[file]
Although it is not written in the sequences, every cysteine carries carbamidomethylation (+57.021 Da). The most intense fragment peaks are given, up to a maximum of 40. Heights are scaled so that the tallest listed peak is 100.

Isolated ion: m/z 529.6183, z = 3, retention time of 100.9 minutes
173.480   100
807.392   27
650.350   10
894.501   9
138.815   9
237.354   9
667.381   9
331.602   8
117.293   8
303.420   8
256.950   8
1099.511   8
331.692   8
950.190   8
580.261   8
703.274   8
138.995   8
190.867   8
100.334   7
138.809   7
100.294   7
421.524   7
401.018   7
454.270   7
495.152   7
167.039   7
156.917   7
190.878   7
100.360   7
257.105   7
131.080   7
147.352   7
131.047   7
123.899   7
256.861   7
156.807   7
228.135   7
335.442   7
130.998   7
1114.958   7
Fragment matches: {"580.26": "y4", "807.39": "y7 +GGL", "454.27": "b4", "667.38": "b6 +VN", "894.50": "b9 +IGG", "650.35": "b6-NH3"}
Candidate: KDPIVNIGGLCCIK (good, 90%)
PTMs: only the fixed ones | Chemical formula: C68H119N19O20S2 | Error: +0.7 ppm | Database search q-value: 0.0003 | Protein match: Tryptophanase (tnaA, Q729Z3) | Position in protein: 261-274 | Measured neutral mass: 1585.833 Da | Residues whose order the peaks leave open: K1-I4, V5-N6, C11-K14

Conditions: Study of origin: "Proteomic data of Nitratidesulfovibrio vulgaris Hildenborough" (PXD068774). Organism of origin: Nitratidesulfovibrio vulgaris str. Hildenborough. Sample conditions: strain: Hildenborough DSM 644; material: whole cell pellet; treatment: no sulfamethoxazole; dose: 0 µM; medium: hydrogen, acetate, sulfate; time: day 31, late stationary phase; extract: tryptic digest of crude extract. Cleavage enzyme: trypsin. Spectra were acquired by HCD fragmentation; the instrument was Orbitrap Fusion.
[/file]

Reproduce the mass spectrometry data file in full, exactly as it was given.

Although it is not written in the sequences, every cysteine carries carbamidomethylation (+57.021 Da). The most intense fragment peaks are given, up to a maximum of 40. Heights are scaled so that the tallest listed peak is 100.

Isolated ion: m/z 529.6183, z = 3, retention time of 100.9 minutes
173.480   100
807.392   27
650.350   10
894.501   9
138.815   9
237.354   9
667.381   9
331.602   8
117.293   8
303.420   8
256.950   8
1099.511   8
331.692   8
950.190   8
580.261   8
703.274   8
138.995   8
190.867   8
100.334   7
138.809   7
100.294   7
421.524   7
401.018   7
454.270   7
495.152   7
167.039   7
156.917   7
190.878   7
100.360   7
257.105   7
131.080   7
147.352   7
131.047   7
123.899   7
256.861   7
156.807   7
228.135   7
335.442   7
130.998   7
1114.958   7
Fragment matches: {"580.26": "y4", "807.39": "y7 +GGL", "454.27": "b4", "667.38": "b6 +VN", "894.50": "b9 +IGG", "650.35": "b6-NH3"}
Candidate: KDPIVNIGGLCCIK (good, 90%)
PTMs: only the fixed ones | Chemical formula: C68H119N19O20S2 | Error: +0.7 ppm | Database search q-value: 0.0003 | Protein match: Tryptophanase (tnaA, Q729Z3) | Position in protein: 261-274 | Measured neutral mass: 1585.833 Da | Residues whose order the peaks leave open: K1-I4, V5-N6, C11-K14

Conditions: Study of origin: "Proteomic data of Nitratidesulfovibrio vulgaris Hildenborough" (PXD068774). Organism of origin: Nitratidesulfovibrio vulgaris str. Hildenborough. Sample conditions: strain: Hildenborough DSM 644; material: whole cell pellet; treatment: no sulfamethoxazole; dose: 0 µM; medium: hydrogen, acetate, sulfate; time: day 31, late stationary phase; extract: tryptic digest of crude extract. Cleavage enzyme: trypsin. Spectra were acquired by HCD fragmentation; the instrument was Orbitrap Fusion.